Magazine article Geographical


Magazine article Geographical


Article excerpt

Over 50 years ago, when my husband Bill and I, together with our young family, left for Kenya to play the roles of George and Joy Adamson in the film Born Free, we knew we were embarking on a great adventure. Kenya, a recently-independent nation, was an intoxicating new world, full of warm-hearted people, incredible scenery and wildlife that we'd only read about in books. The enormous skies seemed to go on forever. I thought I was in heaven.

Filming Born Free turned out to be even more amazing than we had anticipated. Not only were we telling a wonderful story, full of hope, and triumph over adversity, but working each day with George Adamson, retelling Joy's unique story for the big screen, changed our lives forever.

In 1984, together with our eldest son, Will, we founded the organisation that would become The Born Free Foundation. Since then it has been our passion and our attempt to translate all that we learned about wild animals while making the film into reality, and into an agenda of hope.

2016 is Born Free's Year of the Lion. I had hoped it would be a year when we would be able to celebrate a secure future for lions and other species. Sadly, there will be no such celebrations.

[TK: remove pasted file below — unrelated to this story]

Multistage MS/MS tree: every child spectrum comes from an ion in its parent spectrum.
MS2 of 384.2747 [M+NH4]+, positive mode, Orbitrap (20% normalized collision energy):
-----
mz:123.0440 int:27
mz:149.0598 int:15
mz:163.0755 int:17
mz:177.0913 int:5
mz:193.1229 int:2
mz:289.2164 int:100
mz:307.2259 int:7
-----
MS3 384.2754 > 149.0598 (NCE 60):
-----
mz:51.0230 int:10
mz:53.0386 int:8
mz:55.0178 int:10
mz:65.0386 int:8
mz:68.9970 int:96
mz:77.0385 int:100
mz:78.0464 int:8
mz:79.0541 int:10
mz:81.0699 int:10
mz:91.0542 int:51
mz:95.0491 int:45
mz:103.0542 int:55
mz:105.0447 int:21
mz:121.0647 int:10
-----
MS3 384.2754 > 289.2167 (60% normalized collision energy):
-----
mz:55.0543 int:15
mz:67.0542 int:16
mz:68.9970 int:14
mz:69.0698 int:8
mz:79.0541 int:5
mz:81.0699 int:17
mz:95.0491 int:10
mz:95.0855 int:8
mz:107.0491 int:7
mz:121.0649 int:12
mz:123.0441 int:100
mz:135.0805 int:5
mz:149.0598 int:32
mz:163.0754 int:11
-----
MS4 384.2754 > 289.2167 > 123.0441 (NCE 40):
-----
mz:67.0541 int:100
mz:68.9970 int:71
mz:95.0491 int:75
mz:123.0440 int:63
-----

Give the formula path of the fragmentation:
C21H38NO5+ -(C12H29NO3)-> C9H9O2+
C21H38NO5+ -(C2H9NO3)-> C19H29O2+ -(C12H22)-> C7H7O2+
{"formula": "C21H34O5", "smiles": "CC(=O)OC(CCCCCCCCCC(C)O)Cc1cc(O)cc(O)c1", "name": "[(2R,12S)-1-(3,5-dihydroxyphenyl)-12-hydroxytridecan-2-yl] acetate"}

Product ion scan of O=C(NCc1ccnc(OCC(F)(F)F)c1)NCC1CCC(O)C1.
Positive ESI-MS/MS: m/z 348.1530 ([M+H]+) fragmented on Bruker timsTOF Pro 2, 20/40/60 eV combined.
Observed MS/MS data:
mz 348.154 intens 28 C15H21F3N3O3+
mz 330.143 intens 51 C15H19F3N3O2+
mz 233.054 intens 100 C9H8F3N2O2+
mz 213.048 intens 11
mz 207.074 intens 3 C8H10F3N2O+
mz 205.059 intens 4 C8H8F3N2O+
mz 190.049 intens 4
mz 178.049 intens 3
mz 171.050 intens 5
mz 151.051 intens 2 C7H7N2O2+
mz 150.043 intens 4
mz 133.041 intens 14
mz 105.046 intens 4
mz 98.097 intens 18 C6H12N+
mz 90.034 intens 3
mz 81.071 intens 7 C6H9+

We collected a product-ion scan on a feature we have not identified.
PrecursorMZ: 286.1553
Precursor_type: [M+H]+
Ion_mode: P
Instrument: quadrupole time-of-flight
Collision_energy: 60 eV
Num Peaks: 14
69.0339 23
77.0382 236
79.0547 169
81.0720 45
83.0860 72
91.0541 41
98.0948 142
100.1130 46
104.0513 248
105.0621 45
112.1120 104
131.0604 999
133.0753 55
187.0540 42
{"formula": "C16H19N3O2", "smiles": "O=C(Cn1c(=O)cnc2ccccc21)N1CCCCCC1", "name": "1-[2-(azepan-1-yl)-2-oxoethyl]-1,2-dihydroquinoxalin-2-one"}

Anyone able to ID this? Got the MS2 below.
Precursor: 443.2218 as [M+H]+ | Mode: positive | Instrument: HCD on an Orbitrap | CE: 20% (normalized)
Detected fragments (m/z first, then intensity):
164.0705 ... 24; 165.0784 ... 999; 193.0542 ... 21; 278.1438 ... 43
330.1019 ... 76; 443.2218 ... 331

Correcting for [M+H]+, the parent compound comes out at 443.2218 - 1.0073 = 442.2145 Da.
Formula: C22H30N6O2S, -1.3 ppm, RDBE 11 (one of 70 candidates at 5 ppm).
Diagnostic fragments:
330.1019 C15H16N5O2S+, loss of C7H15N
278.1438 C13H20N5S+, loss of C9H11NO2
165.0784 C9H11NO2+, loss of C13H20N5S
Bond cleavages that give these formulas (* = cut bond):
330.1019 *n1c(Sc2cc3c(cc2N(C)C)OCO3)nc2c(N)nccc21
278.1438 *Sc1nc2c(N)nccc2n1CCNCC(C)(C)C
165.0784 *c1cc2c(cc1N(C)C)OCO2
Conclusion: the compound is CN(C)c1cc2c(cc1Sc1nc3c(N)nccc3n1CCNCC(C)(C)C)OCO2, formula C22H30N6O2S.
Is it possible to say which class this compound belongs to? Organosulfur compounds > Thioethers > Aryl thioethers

Despite the extraordinary efforts of many individuals, lions, one of the world's most iconic species, are in trouble, serious trouble. Their plight was thrust into the global spotlight by the brutal, bloody and senseless slaying of Cecil whose death last year ignited public outrage around the world.

But not every lion is called Cecil. Not every lion is known, studied and admired. Every year thousands of nameless wild lions suffer and die in silence, their passing unremarked and unrecorded. Thousands more are slaughtered in 'canned hunting' facilities, a practise laid bare in the film Blood Lions which exposed the despicable killing of captive lions 'bred for the bullet' by those who revel in the business of death

Lion numbers across Africa have declined by nearly 75 per cent since the late 1970s, falling to perhaps 20,000 individuals, and while Kenya remains one of a handful of strongholds, there is a very real and tragic possibility that lions could become extinct in many African countries in a matter of a few years. …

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